New Challenges for Finance Directors

August 30, 2023
In the News

As originally featured in Autosphere (August 24, 2023).

Author: Lilian Largier

After spending more than an hour with a sales representative validating the vehicle they want to buy, it’s still all too common for customers to have a very bad experience when they meet the finance director.

Fortunately, many professionals are implementing practices to make this moment less stressful and more transparent.

Practices that should be avoided

The lucky owner of a new car can wait long minutes for an appointment, sitting alone in a chair in a corridor. Once in the office, he may even be asked to read and choose options and products on a printed sheet, without really understanding everything, and then opt for financing and insurance. All this takes about fifteen or twenty minutes, including the preparation of the credit file.

“A car is the biggest purchase of our lives, after our home. When the stress comes and you’re afraid of being sold products you don’t need, this initially important moment becomes less pleasant. It’s essential for the financial manager to be there for customers,” explains Marc-André Lefebvre, Vice President of Quebec Sales at LGM Financial Services, a supplier of manufacturing products that supports dealers with brochures and digital platforms for mechanical, cosmetic, replacement and credit insurance.

Good customer relations are a prerequisite

The financial director often has little time to build a relationship with the customer, present options and apply for credit. It’s not always an exciting discussion in the office. “You have to explain to him that his car can be damaged and needs protection, and describe the guarantees that will cover him and his family in the event of illness or if he dies before the end of ownership. Fortunately, tinted windows can lighten the mood,” points out Marie-Ève Desautels, President of FNI Prestige, which develops the E-nov platform.

Above all, buyers need to feel privileged. “Instead of the usual 20 minutes, I take my time with my customer, 30 to 40 minutes, which is not common in the profession. There should be no grey area, because I’m building a relationship of trust with him or her,” says Maysa Zaraa, Financial Director at Luciani Cadillac, with 22 years’ experience in financial institutions, and holding banking and insurance certificates. Once the salesperson has reached an agreement, she is the one who goes to meet him and introduce herself. She congratulates him and explains why he needs to meet her. Transparency is essential from the very first contact, “it’s very important”.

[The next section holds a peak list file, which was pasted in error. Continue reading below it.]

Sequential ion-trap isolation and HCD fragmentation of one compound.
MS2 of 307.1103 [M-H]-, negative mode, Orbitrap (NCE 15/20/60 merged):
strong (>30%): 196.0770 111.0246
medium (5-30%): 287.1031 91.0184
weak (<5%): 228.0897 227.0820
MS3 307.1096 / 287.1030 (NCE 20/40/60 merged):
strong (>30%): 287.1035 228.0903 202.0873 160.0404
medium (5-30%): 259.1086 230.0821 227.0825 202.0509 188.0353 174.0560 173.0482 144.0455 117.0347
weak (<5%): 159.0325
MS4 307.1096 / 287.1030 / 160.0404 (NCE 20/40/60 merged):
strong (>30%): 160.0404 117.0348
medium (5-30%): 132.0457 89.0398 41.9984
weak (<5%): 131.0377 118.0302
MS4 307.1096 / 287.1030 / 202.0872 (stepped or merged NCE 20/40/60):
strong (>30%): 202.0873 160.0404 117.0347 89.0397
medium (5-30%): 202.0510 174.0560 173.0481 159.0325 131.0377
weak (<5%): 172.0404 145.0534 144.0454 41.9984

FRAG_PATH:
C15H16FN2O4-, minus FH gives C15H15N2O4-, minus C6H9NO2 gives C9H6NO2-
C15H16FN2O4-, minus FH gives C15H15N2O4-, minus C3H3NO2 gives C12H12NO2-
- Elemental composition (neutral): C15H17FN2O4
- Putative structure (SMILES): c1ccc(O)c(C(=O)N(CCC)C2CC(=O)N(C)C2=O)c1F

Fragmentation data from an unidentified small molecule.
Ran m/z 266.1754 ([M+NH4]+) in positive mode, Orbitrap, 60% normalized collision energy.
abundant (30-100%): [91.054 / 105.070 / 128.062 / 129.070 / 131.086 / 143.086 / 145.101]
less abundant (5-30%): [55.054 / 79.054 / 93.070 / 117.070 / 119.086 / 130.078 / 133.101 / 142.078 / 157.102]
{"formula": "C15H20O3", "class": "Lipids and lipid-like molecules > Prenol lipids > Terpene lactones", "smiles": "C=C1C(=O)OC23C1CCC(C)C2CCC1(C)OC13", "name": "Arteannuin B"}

The keys to dealing with customers in the right order

Before we can even talk about the product, we first need to draw up a financial profile of the customer, to understand their portfolio, to see whether or not their credit application can be approved and put together. Once this is done, it’s time to understand why the customer is buying or leasing. “I look at his needs, get to know him and find out how he uses his car,” adds Zaraa. If, for example, the buyer tells me that he won’t make it to the end of the 24-month lease, I don’t think there’s any point in imposing products on him that will last the full 24 months, but which he won’t need down the road.

Then it’s time to offer options and products. The only document the customer needs to sign at this stage is the disclosure notice, made mandatory by the AMF. They must confirm that they have received all the relevant documentation, and are aware of their rights and obligations. A summary e-mail is then sent to confirm the appointment.

T tools to simplify the process…

Platforms enable the manager to present options to the buyer on his or her computer screen or iPad in a more entertaining and comprehensive way, remotely via the Internet or e-mail. Photos, videos and dynamic diagrams explain the context and the product. Everything is simplified for both the financial products specialist and the consumer, who is perfectly informed.

“Products are presented in an open-ended way, with an outline, and the customer has to say whether or not he or she is interested, in a linear fashion,” explains Desautels. The director won’t forget anything, and will concentrate on providing advice. He or she will listen to the buyer’s needs and take the time to ask questions.

“Purchasing and delivery methods have changed,” reminds Lefebvre. It’s even possible to wait over a year for delivery of certain models. For a financial director, this may seem like a disadvantage. But on the contrary, he can use it to keep in touch with the customer, using the web to pass on information about products he might potentially want. “That way, when the time comes, the conversation will be much more relaxed,” he believes.

… and more transparent

On internet platforms dedicated to dealers, products are presented one by one. “The customer can make an informed choice. They don’t feel they’re being cheated by having three or four products added to the transaction at the same time, without really knowing what they’re getting into,” adds Desautels. One of the methods she takes from the luxury sector is to let customers consciously choose her products and then advise them. “These days, people like to buy, but everyone hates being sold to. A clear presentation of each item often leads to better sales in the end”, she notes.

The three experts consulted agree. After several proposals for supplements that don’t correspond at all to the customer’s needs, there’s a high risk of losing the customer’s trust and interest. If he’s satisfied from start to finish during the sales process, he’ll remain loyal to the dealership. If not, the chances are slim that they will return.